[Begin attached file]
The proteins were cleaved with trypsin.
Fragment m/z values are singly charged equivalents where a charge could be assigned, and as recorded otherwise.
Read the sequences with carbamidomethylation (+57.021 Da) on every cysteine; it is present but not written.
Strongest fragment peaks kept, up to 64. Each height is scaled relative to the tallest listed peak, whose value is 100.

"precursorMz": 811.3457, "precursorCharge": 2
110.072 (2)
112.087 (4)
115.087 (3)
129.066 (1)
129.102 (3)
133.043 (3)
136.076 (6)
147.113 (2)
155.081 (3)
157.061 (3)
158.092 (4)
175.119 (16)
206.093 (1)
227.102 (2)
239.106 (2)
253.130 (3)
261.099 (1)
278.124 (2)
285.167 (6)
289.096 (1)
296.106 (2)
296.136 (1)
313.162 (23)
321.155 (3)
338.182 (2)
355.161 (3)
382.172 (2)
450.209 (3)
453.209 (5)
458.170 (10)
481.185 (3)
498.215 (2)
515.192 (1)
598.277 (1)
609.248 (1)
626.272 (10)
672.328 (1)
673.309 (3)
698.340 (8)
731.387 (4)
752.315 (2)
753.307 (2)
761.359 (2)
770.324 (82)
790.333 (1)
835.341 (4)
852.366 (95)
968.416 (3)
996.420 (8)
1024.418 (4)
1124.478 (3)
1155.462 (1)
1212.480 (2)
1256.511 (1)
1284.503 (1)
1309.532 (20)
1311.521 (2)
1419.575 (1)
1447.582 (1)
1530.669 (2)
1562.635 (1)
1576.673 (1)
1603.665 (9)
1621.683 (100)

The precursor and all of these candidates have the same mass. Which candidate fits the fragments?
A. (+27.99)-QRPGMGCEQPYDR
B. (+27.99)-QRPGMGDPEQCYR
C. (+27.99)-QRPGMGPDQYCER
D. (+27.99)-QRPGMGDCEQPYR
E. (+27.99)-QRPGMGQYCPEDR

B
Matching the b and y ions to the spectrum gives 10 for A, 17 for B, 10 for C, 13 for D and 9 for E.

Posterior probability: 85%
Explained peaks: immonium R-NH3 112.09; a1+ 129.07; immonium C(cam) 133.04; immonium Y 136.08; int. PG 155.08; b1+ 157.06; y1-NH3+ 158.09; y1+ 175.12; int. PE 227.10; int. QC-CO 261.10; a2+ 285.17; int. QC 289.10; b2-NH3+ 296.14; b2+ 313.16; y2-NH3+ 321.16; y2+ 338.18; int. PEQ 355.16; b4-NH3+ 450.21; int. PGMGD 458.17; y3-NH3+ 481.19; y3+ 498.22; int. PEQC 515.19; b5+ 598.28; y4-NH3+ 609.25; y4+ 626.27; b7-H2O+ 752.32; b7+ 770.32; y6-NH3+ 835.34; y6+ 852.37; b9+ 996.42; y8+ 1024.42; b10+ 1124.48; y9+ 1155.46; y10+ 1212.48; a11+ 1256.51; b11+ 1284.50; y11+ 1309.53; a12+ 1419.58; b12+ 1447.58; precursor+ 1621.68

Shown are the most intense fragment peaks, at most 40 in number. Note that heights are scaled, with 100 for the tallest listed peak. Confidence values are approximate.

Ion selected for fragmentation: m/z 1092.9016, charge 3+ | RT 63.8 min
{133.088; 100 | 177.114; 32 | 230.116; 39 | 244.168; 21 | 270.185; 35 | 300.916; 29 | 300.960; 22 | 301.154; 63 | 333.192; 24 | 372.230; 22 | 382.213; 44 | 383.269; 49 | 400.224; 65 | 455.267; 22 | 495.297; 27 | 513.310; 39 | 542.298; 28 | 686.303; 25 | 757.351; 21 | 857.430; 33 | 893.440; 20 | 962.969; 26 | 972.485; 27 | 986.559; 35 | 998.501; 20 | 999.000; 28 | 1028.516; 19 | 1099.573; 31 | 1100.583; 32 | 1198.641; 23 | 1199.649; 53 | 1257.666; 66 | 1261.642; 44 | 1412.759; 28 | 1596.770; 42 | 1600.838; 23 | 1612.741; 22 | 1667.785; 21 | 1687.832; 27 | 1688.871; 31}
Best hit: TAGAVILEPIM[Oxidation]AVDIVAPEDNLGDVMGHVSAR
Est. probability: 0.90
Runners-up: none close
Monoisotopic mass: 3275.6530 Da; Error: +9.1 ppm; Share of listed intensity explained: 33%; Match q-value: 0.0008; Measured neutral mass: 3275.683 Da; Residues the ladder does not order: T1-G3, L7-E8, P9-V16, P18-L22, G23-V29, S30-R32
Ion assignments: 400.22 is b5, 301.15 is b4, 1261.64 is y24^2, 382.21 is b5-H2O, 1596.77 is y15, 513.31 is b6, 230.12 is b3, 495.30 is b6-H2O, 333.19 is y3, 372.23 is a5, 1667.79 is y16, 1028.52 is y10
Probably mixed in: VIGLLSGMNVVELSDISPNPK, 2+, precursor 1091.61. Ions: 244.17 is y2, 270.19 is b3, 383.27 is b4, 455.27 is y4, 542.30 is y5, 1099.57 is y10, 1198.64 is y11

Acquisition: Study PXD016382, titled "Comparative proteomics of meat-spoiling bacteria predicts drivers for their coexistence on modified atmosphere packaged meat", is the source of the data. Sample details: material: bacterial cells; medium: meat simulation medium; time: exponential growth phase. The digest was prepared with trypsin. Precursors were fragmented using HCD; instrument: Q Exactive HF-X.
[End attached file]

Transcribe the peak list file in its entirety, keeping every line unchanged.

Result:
The proteins were cleaved with trypsin.
Fragment m/z values are singly charged equivalents where a charge could be assigned, and as recorded otherwise.
Read the sequences with carbamidomethylation (+57.021 Da) on every cysteine; it is present but not written.
Strongest fragment peaks kept, up to 64. Each height is scaled relative to the tallest listed peak, whose value is 100.

"precursorMz": 811.3457, "precursorCharge": 2
110.072 (2)
112.087 (4)
115.087 (3)
129.066 (1)
129.102 (3)
133.043 (3)
136.076 (6)
147.113 (2)
155.081 (3)
157.061 (3)
158.092 (4)
175.119 (16)
206.093 (1)
227.102 (2)
239.106 (2)
253.130 (3)
261.099 (1)
278.124 (2)
285.167 (6)
289.096 (1)
296.106 (2)
296.136 (1)
313.162 (23)
321.155 (3)
338.182 (2)
355.161 (3)
382.172 (2)
450.209 (3)
453.209 (5)
458.170 (10)
481.185 (3)
498.215 (2)
515.192 (1)
598.277 (1)
609.248 (1)
626.272 (10)
672.328 (1)
673.309 (3)
698.340 (8)
731.387 (4)
752.315 (2)
753.307 (2)
761.359 (2)
770.324 (82)
790.333 (1)
835.341 (4)
852.366 (95)
968.416 (3)
996.420 (8)
1024.418 (4)
1124.478 (3)
1155.462 (1)
1212.480 (2)
1256.511 (1)
1284.503 (1)
1309.532 (20)
1311.521 (2)
1419.575 (1)
1447.582 (1)
1530.669 (2)
1562.635 (1)
1576.673 (1)
1603.665 (9)
1621.683 (100)

The precursor and all of these candidates have the same mass. Which candidate fits the fragments?
A. (+27.99)-QRPGMGCEQPYDR
B. (+27.99)-QRPGMGDPEQCYR
C. (+27.99)-QRPGMGPDQYCER
D. (+27.99)-QRPGMGDCEQPYR
E. (+27.99)-QRPGMGQYCPEDR

B
Matching the b and y ions to the spectrum gives 10 for A, 17 for B, 10 for C, 13 for D and 9 for E.

Posterior probability: 85%
Explained peaks: immonium R-NH3 112.09; a1+ 129.07; immonium C(cam) 133.04; immonium Y 136.08; int. PG 155.08; b1+ 157.06; y1-NH3+ 158.09; y1+ 175.12; int. PE 227.10; int. QC-CO 261.10; a2+ 285.17; int. QC 289.10; b2-NH3+ 296.14; b2+ 313.16; y2-NH3+ 321.16; y2+ 338.18; int. PEQ 355.16; b4-NH3+ 450.21; int. PGMGD 458.17; y3-NH3+ 481.19; y3+ 498.22; int. PEQC 515.19; b5+ 598.28; y4-NH3+ 609.25; y4+ 626.27; b7-H2O+ 752.32; b7+ 770.32; y6-NH3+ 835.34; y6+ 852.37; b9+ 996.42; y8+ 1024.42; b10+ 1124.48; y9+ 1155.46; y10+ 1212.48; a11+ 1256.51; b11+ 1284.50; y11+ 1309.53; a12+ 1419.58; b12+ 1447.58; precursor+ 1621.68

Shown are the most intense fragment peaks, at most 40 in number. Note that heights are scaled, with 100 for the tallest listed peak. Confidence values are approximate.

Ion selected for fragmentation: m/z 1092.9016, charge 3+ | RT 63.8 min
{133.088; 100 | 177.114; 32 | 230.116; 39 | 244.168; 21 | 270.185; 35 | 300.916; 29 | 300.960; 22 | 301.154; 63 | 333.192; 24 | 372.230; 22 | 382.213; 44 | 383.269; 49 | 400.224; 65 | 455.267; 22 | 495.297; 27 | 513.310; 39 | 542.298; 28 | 686.303; 25 | 757.351; 21 | 857.430; 33 | 893.440; 20 | 962.969; 26 | 972.485; 27 | 986.559; 35 | 998.501; 20 | 999.000; 28 | 1028.516; 19 | 1099.573; 31 | 1100.583; 32 | 1198.641; 23 | 1199.649; 53 | 1257.666; 66 | 1261.642; 44 | 1412.759; 28 | 1596.770; 42 | 1600.838; 23 | 1612.741; 22 | 1667.785; 21 | 1687.832; 27 | 1688.871; 31}
Best hit: TAGAVILEPIM[Oxidation]AVDIVAPEDNLGDVMGHVSAR
Est. probability: 0.90
Runners-up: none close
Monoisotopic mass: 3275.6530 Da; Error: +9.1 ppm; Share of listed intensity explained: 33%; Match q-value: 0.0008; Measured neutral mass: 3275.683 Da; Residues the ladder does not order: T1-G3, L7-E8, P9-V16, P18-L22, G23-V29, S30-R32
Ion assignments: 400.22 is b5, 301.15 is b4, 1261.64 is y24^2, 382.21 is b5-H2O, 1596.77 is y15, 513.31 is b6, 230.12 is b3, 495.30 is b6-H2O, 333.19 is y3, 372.23 is a5, 1667.79 is y16, 1028.52 is y10
Probably mixed in: VIGLLSGMNVVELSDISPNPK, 2+, precursor 1091.61. Ions: 244.17 is y2, 270.19 is b3, 383.27 is b4, 455.27 is y4, 542.30 is y5, 1099.57 is y10, 1198.64 is y11

Acquisition: Study PXD016382, titled "Comparative proteomics of meat-spoiling bacteria predicts drivers for their coexistence on modified atmosphere packaged meat", is the source of the data. Sample details: material: bacterial cells; medium: meat simulation medium; time: exponential growth phase. The digest was prepared with trypsin. Precursors were fragmented using HCD; instrument: Q Exactive HF-X.